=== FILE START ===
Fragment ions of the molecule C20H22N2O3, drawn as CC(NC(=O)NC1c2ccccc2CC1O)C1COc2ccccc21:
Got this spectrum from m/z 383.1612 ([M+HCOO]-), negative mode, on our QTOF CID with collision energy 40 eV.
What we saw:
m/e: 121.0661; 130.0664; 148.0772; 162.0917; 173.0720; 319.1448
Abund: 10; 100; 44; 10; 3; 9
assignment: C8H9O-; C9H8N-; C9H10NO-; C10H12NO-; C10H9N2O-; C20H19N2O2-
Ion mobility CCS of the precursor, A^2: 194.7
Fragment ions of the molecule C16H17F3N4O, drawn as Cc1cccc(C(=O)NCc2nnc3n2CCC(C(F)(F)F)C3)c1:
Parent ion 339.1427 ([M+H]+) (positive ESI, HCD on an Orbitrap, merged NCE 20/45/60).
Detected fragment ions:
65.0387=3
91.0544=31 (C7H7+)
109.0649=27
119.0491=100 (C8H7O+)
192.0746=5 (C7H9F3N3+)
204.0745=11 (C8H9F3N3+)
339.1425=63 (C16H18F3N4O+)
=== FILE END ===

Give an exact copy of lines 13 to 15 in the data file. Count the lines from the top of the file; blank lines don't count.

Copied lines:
109.0649=27
119.0491=100 (C8H7O+)
192.0746=5 (C7H9F3N3+)